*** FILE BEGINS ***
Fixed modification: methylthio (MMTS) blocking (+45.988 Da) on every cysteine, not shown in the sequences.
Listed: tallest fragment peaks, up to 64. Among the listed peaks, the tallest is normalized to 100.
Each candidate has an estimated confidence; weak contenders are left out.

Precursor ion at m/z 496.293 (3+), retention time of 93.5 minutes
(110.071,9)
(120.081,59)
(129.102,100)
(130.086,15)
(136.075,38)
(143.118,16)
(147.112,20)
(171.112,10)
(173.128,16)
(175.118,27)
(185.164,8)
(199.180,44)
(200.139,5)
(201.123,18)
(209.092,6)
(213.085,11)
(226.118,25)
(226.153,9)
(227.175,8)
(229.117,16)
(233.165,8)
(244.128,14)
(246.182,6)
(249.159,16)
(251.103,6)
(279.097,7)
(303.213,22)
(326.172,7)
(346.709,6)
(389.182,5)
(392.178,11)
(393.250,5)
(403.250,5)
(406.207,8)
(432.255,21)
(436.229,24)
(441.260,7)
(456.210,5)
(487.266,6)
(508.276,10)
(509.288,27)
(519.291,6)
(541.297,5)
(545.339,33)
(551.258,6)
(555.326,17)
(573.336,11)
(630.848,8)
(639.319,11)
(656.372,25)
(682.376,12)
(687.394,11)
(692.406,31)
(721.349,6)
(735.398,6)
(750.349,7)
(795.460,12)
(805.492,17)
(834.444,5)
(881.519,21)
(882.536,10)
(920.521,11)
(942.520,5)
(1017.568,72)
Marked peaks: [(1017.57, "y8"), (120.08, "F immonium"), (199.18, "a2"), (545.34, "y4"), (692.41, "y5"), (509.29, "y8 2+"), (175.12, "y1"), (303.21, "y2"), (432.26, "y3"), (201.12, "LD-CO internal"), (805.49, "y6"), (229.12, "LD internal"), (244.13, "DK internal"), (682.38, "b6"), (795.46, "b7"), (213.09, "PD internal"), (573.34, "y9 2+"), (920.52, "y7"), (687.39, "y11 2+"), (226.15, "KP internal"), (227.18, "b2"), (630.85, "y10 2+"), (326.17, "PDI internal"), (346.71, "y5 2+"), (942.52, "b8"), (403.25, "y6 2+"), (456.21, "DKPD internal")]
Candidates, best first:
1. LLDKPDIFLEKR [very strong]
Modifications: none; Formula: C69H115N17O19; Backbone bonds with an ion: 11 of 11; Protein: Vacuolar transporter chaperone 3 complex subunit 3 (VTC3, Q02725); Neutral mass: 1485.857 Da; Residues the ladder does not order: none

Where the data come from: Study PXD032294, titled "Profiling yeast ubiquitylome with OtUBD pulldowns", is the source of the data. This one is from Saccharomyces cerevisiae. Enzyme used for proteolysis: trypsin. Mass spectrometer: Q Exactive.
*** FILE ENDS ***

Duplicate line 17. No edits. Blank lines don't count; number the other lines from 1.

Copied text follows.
(200.139,5)